Rnd 3: [2 sc tog over next 2 sc, 1 sc in each of next 2 sc] two times, 2 sc tog over next 2 sc.

Rnd 4: [2 sc tog over next 2 sc] two times, leaving a long tail, fasten off. Stuff radish.

Weave yarn tail through the remaining 5 stitches at opening, pull tight. With 1.5mm hook and the yarn tail, ch 3, fasten off. Put a small dab of fabric glue on the yarn end to shape it to a point.

The leaves are worked continuously, there’s no fastening off in between, but I’ve broken up the instruction so it’s easier to read.

With green and larger hook, ch 6, sl st in 2nd ch from hook, sc in next 2 ch, sl st in next 2 ch,

ch 5, sl st in 2nd ch from hook, sc in next ch, sl st in next 2 ch, sl st in the very first ch,

ch 6, sc in 2nd ch from hook, sc in next ch, sl st in next 3 ch, sl st in very first ch, leaving a long tail for sewing, fasten off.


Roll up the base of the leaves, using the yarn tail, sew a few stitches at the base of the leaves to tighten and secure. Sew base of the leave to the top of the radish.

Repeat for the other radish.

Attach jump ring to the base of the leaves of the radish. Attach earring hook to the jump ring.


Hope you’re enjoying the spring sunshine!


Tweet about this on TwitterShare on FacebookPin on PinterestShare on TumblrEmail this to someonePrint this page

hagelslag :D

Sprinkles are one of Mike’s very favourite things.

One day he came across this video about breakfasts from different parts of the world, and when it got to the part about the Netherlands, he thought, “I’ve got to get some of that!”

So with a little research he found out that hagelslag is sold at Dutch Dreams, our local ice cream shop (and favourite place in the summer :D).

They came in a variety pack with (very cute) small boxes that looked like mini cereal boxes.


So we got our toasts buttered and ready. Mike tried the regular chocolate one.

milk chocolate

And I tried the fruit variety, vruchtenhagel, which I think means “fruit hail”.

fruit hail
It turned out to be a bit sweeter than I would like, but I do enjoy how, unlike the sprinkles we get on cupcakes and such, these melt in the mouth! Combined with the buttery bread it reminds me of the dessert buns (i.e. pineapple buns or custard buns) at the Chinese bakery.

I think my favourite is the chocolate shavings variety.

shaved milk chocolate

Hope your week is filled with small things that make you smile :)




Tweet about this on TwitterShare on FacebookPin on PinterestShare on TumblrEmail this to someonePrint this page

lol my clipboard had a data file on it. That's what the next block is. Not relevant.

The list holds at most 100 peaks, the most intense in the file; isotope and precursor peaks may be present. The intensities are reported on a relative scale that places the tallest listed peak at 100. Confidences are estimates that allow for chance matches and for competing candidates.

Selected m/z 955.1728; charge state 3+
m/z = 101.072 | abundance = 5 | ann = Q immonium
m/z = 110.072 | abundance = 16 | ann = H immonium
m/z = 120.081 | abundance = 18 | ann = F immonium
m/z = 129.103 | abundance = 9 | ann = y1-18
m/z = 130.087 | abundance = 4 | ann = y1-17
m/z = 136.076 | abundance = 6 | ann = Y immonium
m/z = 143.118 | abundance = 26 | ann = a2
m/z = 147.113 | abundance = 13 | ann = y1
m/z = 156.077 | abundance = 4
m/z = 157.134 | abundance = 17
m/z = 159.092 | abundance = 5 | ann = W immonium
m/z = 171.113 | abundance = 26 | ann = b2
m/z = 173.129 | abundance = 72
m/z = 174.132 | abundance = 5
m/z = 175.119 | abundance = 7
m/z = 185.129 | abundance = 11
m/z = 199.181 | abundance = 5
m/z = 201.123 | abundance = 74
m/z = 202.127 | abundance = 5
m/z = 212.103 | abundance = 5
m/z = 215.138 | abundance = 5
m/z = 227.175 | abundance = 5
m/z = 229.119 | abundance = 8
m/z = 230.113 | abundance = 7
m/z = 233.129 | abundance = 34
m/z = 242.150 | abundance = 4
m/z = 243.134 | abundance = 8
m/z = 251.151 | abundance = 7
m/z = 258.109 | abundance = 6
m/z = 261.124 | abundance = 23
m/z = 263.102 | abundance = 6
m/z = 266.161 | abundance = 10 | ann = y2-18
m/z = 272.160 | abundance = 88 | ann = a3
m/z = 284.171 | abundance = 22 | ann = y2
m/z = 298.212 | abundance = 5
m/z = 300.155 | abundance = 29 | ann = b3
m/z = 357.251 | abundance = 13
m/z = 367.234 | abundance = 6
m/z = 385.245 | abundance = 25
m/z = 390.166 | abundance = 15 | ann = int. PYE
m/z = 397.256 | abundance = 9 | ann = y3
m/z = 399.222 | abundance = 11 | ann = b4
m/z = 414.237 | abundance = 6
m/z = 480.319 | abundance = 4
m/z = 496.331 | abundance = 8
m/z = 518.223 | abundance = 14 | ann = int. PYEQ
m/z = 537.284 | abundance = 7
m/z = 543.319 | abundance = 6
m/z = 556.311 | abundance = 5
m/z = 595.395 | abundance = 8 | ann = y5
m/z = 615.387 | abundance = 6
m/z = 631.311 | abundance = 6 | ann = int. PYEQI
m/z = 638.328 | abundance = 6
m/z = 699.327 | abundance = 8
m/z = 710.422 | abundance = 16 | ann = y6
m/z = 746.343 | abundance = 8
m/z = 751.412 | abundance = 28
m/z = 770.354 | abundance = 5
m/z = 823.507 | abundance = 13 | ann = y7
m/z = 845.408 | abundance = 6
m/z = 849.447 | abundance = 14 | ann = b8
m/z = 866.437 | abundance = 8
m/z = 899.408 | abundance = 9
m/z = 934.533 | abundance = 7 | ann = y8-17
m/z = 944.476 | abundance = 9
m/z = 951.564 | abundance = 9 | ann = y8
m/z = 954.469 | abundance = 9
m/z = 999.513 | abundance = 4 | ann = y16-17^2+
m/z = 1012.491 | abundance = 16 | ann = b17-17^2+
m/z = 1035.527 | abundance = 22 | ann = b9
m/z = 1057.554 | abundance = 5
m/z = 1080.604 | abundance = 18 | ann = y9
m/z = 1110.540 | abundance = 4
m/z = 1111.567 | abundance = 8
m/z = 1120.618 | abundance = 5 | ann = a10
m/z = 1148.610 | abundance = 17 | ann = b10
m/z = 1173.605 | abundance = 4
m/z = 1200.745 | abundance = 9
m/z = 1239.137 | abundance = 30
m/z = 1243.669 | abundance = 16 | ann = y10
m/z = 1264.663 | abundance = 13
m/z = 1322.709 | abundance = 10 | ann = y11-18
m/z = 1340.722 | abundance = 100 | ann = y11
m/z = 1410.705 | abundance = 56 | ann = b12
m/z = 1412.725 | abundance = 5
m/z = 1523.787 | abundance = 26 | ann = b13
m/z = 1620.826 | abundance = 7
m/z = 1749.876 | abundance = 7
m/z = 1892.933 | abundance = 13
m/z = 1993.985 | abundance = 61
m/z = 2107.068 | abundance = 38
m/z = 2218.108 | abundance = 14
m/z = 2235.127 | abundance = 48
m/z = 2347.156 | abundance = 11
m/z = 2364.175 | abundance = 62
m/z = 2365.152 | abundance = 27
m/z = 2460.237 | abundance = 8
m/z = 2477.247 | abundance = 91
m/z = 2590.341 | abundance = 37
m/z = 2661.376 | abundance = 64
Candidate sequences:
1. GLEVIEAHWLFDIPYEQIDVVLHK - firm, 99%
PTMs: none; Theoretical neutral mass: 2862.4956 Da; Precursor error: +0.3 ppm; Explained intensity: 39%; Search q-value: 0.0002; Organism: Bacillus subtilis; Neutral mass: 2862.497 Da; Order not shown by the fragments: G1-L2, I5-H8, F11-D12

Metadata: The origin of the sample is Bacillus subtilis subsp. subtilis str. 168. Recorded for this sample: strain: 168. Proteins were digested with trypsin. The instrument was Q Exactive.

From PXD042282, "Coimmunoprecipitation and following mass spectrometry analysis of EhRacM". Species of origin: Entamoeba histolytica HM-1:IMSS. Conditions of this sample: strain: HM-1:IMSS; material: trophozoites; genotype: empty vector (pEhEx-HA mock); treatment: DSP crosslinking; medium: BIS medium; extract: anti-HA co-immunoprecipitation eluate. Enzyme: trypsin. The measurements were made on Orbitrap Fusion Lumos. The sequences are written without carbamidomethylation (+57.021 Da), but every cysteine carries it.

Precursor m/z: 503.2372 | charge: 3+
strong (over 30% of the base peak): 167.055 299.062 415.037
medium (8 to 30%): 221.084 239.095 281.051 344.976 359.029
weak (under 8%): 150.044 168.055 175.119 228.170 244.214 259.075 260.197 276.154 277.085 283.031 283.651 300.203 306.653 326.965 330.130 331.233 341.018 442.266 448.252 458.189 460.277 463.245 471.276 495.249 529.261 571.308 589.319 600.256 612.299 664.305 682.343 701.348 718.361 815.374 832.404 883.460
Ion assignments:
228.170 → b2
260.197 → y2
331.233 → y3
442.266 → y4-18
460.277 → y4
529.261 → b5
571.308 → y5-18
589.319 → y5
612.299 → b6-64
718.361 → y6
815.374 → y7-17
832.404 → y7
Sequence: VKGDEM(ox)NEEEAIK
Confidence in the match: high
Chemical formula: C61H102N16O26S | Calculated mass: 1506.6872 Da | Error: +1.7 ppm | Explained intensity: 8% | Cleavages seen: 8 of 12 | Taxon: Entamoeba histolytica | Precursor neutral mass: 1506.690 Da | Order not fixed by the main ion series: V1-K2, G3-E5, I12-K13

this week’s awesome finds

Homemade reed diffuser, easier to make than I thought! Didn’t know that one could even use bamboo skewers for this. From Make & Takes.

I like tiny stud earrings, and these heart-shaped ones are just lovely. From Fall for DIY.

I often see coffee pots at thrift stores and wondered what they can be used for. Now I know – a terrarium! Though last time I tried growing air plants it didn’t work out so well, they just shriveled up and died. How I could kill an air plant that only requires air to live I don’t really know. But anyway, this coffee pot terrarium from A Charming Project is brilliant!

I must share this, because I <3 Chococat :D Pattern from Sabrina’s Crochet.

I do like cats very much, and this is SO cute! The pattern is in French but Google Translate does a pretty good job. From La Souris aux Petits Doigts.

This tunic might be my next project :D Looks fantastic with the variegated yarn. From Red Heart.

Add some subtle cuteness to any outfit with this donut ring, spotted on Dream a Little Bigger.

Love this stitch pattern, might make a cozy sweater too. Pattern from Slugs on the Refrigerator.

And finally, if you like The Grand Budapest Hotel as much as I do (and if you haven’t seen it, I highly recommend!), and if you like to bake, you might enjoy making these pastries from the film! Video recipe spotted on Make.

Happy Wednesday, everyone!


Tweet about this on TwitterShare on FacebookPin on PinterestShare on TumblrEmail this to someonePrint this page



Photo 2015-02-11, 8 01 11 PM

This is a remake of this crocheted sweater that I made a long time ago. I had been wearing it less and less frequently ever since someone commented that it looked like an armor :S (I think it was meant to be a compliment) so I figure I’d unravel it and make it into something with a more softened look.

I tried making the beautiful February Lady Cardigan a while ago but wasn’t successful. But I really like the lace pattern in the cardigan, so I tried to adapt the pattern into something that I could manage (i.e. without having to knit in the round).

And this was the result! The bulky lace reminds me of trees in the winter.

Photo 2015-02-09, 9 29 02 PM


It has a bit of a cowl neck. Or one could roll down the collar for a more sculptural look.

Photo 2015-02-11, 7 55 43 PM

(It’s been difficult to take good pictures in the apartment in the winter when there’s no daylight left when I come home from work, so I put this black & white filter on and hoped that it comes across sort of stylish…)